If you have studied Chinese literature in school, you would have memorised poems by Du Fu 杜甫. Even though he stayed in Chengdu for only four years, this city has embraced Du Fu as its own.
The Thatched Cottage Museum 杜甫草堂博物馆 was the place where Du Fu and his family lived for nearly four years to avoid the chaos caused by war. During Song Dynasty and Qing Dynasty, important expansions were made that included the main axis buildings 杜甫草堂主体纪念建筑群中轴线, built in accordance to the poems left behind by Du Fu.
Born in the city οf Gongyi in 712, Du Fu spent 10 years of his life in Xian (then the capital of Tang Dynasty, the olden name Changan) and then moved to Chengdu in order to escape the An-Shi Rebellion in 758. Located on the picturesque bank of Huanhua Brook 浣花溪 “Silk-Washing Stream” outside the Western Chengdu City, and built by Du Fu with the support of his friends, he spent four years in a thatched hut and this period was the most productive in his poetry career.
The poetic cottage is a harmonious combination of man-made and natural landscapes. The original cottage, where Dufu spent his life, was destroyed long ago and the current building dated back to Ming and Qing Dynasties. A temple, 草堂寺 “Thatched Cottage Temple” (now converted to Hall of Odes 大雅堂) was erected in Du Fu’s honour at the original spot the cottage used to be.
The cottage today is elegant and serene and of a grand scale, though simple. Within the residence, there are cloisters. Entering the cottage, what is displayed in front of you are three rooms. In the middle is the bedroom where the owner lives and rests. On the left and right are reception rooms and stoves. In front of the cottage are paths decorated with flowers in the east and bamboo railings along the stream in the west. Behind the cottage are pavilions and ponds.
He composed over 240 poems in four years he stayed in the cottage, which are highly valued in Chinese literature. One of them refers to the site and comes under the name “My thatched hut was torn apart by autumn wind” 「茅屋为秋风所破歌」, which is carved into a stone placed outside the cottage. His works reflected his sorrow and despair about human suffering. He deeply influenced next generation poets, while his poems are still being taught in Chinese schools.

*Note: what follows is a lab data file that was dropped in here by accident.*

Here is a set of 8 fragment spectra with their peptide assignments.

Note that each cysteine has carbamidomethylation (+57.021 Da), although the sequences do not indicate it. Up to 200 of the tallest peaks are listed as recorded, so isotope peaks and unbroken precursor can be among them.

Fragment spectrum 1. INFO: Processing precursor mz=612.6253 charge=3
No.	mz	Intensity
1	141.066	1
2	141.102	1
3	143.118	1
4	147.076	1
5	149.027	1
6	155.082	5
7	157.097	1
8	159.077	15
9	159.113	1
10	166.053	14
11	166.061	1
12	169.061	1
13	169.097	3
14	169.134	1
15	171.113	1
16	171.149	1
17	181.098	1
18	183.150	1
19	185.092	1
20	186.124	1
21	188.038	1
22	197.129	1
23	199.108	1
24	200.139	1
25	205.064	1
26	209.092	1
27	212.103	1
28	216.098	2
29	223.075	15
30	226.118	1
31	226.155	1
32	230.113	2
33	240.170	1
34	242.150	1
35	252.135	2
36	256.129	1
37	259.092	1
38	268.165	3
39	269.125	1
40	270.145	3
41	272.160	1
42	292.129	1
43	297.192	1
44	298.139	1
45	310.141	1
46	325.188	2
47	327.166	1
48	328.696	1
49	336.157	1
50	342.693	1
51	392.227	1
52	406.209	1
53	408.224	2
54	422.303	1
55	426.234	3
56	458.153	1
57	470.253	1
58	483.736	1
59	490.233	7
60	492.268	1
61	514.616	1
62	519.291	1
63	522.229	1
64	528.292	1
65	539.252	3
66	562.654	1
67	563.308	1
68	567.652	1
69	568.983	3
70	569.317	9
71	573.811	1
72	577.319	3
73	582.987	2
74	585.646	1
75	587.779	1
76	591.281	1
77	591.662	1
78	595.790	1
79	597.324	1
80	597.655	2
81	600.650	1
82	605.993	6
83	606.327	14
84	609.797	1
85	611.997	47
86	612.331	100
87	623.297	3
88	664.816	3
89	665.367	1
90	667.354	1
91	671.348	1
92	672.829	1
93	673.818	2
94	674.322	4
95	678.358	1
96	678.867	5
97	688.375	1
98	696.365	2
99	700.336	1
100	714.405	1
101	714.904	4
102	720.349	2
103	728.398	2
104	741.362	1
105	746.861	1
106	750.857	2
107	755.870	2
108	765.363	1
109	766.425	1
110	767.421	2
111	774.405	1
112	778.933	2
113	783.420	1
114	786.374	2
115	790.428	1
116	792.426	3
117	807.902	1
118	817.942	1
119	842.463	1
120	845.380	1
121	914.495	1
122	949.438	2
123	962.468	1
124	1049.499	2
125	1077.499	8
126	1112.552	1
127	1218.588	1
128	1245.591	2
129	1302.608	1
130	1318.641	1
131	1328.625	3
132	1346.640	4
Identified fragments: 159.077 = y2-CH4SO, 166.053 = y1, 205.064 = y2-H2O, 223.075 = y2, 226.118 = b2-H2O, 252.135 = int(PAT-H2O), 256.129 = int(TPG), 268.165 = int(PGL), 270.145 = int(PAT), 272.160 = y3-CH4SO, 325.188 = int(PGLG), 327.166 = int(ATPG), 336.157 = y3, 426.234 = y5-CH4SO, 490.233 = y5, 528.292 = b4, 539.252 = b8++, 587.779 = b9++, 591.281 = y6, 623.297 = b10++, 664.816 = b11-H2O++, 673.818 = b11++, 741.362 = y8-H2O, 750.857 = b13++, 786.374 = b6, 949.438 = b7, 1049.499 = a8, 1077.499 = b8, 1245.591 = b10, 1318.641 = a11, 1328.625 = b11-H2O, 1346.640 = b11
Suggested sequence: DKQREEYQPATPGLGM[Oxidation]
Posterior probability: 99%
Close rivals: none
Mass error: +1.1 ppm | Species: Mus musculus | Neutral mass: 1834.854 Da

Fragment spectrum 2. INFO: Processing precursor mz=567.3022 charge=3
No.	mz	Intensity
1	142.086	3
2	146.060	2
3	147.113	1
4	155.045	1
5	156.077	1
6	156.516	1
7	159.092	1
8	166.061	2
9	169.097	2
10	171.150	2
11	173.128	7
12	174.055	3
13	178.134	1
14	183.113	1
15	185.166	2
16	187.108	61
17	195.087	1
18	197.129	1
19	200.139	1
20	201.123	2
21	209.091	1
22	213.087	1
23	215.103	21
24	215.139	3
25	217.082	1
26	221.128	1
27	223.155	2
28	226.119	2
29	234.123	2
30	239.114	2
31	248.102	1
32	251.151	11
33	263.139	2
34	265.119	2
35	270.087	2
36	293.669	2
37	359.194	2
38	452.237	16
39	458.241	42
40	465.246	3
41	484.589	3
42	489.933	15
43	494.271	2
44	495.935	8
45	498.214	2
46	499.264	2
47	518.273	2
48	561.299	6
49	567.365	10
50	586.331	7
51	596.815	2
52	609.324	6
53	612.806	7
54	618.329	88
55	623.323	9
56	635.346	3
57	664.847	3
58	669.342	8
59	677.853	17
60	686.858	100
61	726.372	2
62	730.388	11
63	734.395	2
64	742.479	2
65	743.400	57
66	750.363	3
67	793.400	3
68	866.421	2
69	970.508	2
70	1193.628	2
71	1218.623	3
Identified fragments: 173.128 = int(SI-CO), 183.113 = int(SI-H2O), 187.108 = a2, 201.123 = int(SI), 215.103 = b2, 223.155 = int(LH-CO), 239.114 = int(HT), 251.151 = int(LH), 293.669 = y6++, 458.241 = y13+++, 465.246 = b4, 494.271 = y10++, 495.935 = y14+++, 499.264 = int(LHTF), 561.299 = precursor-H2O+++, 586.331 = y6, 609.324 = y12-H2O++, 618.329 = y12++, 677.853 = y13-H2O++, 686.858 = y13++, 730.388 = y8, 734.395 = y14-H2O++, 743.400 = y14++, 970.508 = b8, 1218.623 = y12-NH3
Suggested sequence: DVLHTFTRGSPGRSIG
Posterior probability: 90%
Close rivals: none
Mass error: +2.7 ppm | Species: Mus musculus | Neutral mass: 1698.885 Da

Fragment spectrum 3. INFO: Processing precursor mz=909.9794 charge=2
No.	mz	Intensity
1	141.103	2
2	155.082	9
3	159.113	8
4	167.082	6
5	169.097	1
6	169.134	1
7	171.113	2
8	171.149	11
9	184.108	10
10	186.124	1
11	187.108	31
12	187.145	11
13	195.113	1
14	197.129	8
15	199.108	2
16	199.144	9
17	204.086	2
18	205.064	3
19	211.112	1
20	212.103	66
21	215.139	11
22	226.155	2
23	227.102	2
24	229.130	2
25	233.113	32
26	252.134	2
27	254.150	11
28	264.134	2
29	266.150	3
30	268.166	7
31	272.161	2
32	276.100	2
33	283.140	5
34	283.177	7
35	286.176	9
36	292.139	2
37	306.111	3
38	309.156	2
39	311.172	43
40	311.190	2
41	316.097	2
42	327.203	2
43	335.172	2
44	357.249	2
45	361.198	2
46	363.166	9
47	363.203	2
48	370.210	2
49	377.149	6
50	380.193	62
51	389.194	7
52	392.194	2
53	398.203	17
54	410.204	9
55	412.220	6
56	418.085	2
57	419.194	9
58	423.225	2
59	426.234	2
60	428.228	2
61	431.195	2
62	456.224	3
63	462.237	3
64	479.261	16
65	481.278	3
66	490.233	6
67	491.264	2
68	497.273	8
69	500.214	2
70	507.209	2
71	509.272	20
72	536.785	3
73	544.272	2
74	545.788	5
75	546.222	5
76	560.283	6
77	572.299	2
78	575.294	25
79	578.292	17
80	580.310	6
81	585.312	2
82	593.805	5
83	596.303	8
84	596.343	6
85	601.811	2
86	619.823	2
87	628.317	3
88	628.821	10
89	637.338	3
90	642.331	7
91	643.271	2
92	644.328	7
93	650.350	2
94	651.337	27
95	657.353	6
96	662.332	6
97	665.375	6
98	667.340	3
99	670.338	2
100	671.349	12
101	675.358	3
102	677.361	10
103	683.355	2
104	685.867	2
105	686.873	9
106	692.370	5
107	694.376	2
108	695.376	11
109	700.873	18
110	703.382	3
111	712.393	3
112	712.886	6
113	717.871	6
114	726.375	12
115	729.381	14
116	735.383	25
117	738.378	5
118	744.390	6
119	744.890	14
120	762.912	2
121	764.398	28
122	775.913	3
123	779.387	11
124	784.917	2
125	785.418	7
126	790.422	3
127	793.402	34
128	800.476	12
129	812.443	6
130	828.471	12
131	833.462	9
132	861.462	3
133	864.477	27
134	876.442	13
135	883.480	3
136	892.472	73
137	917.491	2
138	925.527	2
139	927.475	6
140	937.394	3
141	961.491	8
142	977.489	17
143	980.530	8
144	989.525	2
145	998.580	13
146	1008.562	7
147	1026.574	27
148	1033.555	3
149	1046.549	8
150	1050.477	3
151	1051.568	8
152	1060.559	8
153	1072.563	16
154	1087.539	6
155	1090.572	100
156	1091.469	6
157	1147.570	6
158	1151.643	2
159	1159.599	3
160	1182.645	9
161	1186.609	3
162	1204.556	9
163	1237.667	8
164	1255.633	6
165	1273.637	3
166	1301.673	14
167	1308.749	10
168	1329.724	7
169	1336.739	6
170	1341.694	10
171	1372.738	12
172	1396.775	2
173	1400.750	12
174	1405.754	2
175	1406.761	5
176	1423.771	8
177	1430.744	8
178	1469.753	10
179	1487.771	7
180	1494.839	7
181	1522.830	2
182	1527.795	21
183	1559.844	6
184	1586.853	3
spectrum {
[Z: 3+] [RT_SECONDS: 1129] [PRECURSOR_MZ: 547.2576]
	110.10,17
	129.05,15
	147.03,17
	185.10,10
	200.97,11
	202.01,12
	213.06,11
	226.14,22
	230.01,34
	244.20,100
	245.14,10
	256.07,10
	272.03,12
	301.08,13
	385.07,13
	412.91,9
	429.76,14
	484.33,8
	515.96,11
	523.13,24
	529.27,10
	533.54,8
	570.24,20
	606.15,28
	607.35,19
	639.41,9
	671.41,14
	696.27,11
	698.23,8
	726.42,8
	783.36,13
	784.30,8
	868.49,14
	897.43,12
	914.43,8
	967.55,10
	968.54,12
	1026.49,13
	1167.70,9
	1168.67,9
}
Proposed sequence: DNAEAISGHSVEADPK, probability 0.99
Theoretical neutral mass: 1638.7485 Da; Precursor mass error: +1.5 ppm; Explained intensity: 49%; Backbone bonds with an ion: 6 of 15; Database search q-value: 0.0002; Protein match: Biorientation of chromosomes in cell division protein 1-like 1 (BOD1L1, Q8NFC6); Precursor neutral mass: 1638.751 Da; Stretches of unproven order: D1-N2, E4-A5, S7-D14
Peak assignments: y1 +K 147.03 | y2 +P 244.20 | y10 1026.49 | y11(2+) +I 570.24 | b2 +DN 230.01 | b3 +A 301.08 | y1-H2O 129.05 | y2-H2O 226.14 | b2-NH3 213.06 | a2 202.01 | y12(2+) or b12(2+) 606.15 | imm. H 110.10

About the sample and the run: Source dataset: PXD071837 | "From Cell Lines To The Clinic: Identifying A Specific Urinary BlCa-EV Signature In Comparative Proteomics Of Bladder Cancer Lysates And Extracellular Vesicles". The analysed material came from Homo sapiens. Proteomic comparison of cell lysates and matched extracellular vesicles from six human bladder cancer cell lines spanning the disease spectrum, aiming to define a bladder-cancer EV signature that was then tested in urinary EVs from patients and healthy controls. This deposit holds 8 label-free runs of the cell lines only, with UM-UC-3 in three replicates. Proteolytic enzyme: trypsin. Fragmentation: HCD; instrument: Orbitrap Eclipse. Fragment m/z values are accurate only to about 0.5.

Sichuan Tea Culture and Teahouse
Just behind the thatched cottage is the northern neighbour 草堂北邻, literally. The north neighbour was the courtyard of Huang Siniang, Du Fu’s farmer neighbour. As described in Du’s poem, “Huang Siniang’s family is full of flowers, and their weight presses the branches low” (黄四娘家花满蹊，千朵万朵压枝低); now it is a teahouse. This lone cottage was built for accuracy purpose, together with the Cottage Bookstore 草堂书局 (noted in the map as the southern neighbour 草堂南邻) opposite the brook.
As China’s Capital of Leisure, Chengdu has the largest number of teahouses, and long taken credit for the most comprehensive ones, showcased in the all kinds of sizes, multifarious designs and layouts, warm and attentive services with tea at different prices, exquisite Chinese tea sets, and various fun and refreshing entertainment originated from Sichuan traditional culture and folk customs and arts.
After a long walk around the park, stop and sample a pot of Chinese tea. The one I had was a jasmine tea called 峨眉飘雪 or “snow in Mt Emei”. Very fragrant and light, it’s like Pokka Green Tea without sugar.
Museum of Du Fu Thatched Cottage 杜甫草堂博物馆
Archeological excavations done on the site have unearthed buildings and pavilions that fit the time period when Du Fu lived there and are very similar to structures he describes in his poems.
This exhibition at the Museum right at the front door showcased some of the relics found in that excavation. This was coupled with paintings and calligraphy over the years singing praises to Du Fu.
Du Fu Thatched Cottage Series
Du Fu Thatched Cottage 杜甫草堂 is a museum and memorial for Tang Dynasty poet and politician, Du Fu 杜甫 (712-770 AD). He is known as the Saint of Poetry 诗圣 and had written over 1,400 poems during his lifetime. The memorial is located in a 24 acre (97,000 square meter) park by the side of a stream called the Huanhua Stream 浣花溪 in Chengdu’s western suburb. Du Fu resided in a thatched cottage at the site where he took refuge in Chengdu during a war.
Visited in Dec 2021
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